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Analysis: Dubai's legal property framework

Efforts to strengthen laws protecting investors in Dubai's property market have gone some way to boosting confidence, but many are still suspicious of off-plan deals

Danube Properties reported that its 300-unit Glitz project sold out in two hours
Danube Properties reported that its 300-unit Glitz project sold out in two hours

More than five years after the onset of the global financial crisis and the resulting crash which meant that many of Dubai’s flimsier property developments never got off the ground, there is still a lack of trust among buyers over off-plan property purchases, it seems.

A biennial survey recently published by Dubai-based law firm Hadef & Partners called The Legal State of The Dubai Property Market found that 84% of respondents (of which there were more than 1,000) said they favoured investing in completed schemes over off-plan sales, with only 15% expressing a preference for off-plan.

For those that were happy to invest off-plan, around 87% restricted their choice to a master developer, such as Emaar, Nakheel or Dubai Properties.

Brent Baldwin, a partner at the firm, told Construction Week that this was the third of these studies the firm had completed looking at the legal framework for Dubai’s property market.

“In the first and second surveys we did, which were still quite close to the global financial crisis and the crash in the market here, the responses were very negative in the sense of people feeling like they had been shafted, effectively... that the laws hadn’t protected them and developers were getting away with things that were either illegal or unethical.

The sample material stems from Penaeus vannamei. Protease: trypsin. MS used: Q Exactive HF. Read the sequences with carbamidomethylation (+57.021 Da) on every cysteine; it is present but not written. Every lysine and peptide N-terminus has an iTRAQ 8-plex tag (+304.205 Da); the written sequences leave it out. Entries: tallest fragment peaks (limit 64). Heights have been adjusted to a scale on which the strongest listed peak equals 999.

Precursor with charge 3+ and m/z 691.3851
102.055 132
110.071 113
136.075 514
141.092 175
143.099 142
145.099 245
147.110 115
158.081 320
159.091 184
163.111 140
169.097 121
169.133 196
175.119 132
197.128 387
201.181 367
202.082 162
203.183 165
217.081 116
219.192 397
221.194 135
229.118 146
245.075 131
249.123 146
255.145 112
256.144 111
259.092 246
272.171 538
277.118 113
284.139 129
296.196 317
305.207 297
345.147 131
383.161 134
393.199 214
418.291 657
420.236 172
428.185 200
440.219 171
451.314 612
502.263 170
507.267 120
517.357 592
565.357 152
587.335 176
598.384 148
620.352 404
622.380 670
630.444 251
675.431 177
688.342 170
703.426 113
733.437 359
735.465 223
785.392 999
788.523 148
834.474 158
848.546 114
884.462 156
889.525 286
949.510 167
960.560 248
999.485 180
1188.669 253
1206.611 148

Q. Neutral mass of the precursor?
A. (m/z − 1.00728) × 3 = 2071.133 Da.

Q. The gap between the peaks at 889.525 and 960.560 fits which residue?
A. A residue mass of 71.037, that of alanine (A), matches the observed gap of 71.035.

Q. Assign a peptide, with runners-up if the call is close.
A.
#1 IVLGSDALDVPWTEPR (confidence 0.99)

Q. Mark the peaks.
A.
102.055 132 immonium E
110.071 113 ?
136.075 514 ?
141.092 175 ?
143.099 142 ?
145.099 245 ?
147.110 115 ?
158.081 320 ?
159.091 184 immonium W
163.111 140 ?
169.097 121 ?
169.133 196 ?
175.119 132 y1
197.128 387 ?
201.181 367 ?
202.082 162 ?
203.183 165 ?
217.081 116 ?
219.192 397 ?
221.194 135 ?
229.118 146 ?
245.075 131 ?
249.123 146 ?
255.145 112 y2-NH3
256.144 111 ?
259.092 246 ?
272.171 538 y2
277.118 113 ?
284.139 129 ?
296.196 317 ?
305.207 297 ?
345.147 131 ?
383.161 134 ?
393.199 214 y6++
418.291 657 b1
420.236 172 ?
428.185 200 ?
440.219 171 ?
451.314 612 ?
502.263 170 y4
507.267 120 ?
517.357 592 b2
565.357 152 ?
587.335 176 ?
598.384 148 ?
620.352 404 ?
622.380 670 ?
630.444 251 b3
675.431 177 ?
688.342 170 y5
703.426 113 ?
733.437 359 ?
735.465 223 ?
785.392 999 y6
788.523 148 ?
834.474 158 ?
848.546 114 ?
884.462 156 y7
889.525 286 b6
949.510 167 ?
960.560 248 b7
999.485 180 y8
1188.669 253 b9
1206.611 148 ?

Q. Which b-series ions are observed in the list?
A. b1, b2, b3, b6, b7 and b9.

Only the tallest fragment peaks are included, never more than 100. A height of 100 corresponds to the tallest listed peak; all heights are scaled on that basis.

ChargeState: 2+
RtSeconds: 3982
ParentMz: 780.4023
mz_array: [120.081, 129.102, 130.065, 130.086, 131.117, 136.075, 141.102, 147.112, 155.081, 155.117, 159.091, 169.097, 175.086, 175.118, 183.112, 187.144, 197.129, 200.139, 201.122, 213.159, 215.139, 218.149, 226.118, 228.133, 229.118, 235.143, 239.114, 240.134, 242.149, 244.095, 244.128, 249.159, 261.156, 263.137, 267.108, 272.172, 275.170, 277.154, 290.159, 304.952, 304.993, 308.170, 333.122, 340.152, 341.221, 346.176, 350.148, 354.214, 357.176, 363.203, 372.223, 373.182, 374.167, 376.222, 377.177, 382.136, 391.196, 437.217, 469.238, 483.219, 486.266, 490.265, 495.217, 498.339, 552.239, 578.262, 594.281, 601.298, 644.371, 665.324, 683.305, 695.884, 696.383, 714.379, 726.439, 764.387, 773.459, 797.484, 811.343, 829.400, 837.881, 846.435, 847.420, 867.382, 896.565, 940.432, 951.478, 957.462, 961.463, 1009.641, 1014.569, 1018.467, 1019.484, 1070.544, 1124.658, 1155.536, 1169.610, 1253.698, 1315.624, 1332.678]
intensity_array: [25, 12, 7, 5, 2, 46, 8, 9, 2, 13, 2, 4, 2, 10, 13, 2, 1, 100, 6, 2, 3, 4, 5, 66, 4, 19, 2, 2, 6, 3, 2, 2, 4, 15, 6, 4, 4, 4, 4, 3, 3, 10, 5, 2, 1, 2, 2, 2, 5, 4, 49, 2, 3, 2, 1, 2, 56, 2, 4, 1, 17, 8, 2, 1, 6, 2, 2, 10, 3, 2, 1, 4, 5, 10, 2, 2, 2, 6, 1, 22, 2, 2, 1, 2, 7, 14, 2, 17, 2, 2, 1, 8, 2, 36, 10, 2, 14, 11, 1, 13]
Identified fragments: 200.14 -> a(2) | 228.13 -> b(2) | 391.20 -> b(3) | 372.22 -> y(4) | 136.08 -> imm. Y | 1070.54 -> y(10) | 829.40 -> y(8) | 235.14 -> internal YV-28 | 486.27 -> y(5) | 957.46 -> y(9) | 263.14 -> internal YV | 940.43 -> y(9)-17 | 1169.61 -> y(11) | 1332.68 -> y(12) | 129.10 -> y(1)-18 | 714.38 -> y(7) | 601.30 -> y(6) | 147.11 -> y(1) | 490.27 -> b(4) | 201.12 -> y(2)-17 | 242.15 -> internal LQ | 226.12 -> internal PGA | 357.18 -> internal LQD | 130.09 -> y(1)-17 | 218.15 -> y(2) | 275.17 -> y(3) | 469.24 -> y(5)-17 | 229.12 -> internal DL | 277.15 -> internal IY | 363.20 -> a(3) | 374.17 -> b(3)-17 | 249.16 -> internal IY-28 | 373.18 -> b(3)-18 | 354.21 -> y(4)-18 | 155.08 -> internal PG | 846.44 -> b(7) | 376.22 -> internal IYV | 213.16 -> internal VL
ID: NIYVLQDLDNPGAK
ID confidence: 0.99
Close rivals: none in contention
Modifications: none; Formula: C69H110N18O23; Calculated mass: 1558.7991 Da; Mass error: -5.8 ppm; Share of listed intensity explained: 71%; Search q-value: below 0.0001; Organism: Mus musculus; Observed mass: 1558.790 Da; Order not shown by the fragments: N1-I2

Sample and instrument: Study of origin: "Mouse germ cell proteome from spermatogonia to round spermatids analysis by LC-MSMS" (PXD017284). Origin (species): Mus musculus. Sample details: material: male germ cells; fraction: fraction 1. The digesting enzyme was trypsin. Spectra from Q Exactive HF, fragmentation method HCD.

“The results this year, although they’re positive in some areas, there’s definitely still that lingering lack of trust with off-plan property and people are obviously much more cautious.”

Nicholas Maclean, managing director of CBRE Middle East, said that both commercial and residential occupiers “are generally wary of buying off-plan”, largely as a result of developers underestimating construction timelines.

“Developers could do a lot better if they were more generous with their delivery dates,” he argues. “It would do a lot to bring back confidence in off-plan sales.”

For those residential buyers willing to invest in off-plan, “there has to be a discount, and they have to expect that the snagging period is going to be difficult”.

This again comes down to trust, and the legacy of some developers handing over apartments to investors that are different in dimensions than those they were sold – in extreme cases, with even a different number of rooms.

Although a number of rules were brought into force in the wake of the property collapse in order to give better protection to investors, these have had a mixed response.

For instance, 62% of those surveyed did not believe that the requirement for developers to pay all of their land costs and 20% of the construction costs (either in a bond, or through actually completing the work) offered enough protection to investors. Over 50% of respondents wanted the threshold raised to 50% of construction costs.

Despite this, however, off-plan sales remain popular. A report produced by MPM Properties for Abu Dhabi Investment Bank last month revealed that more than 50 off-plan projects were launched across Dubai last year which, when complete, will add over 13,000 units to the market.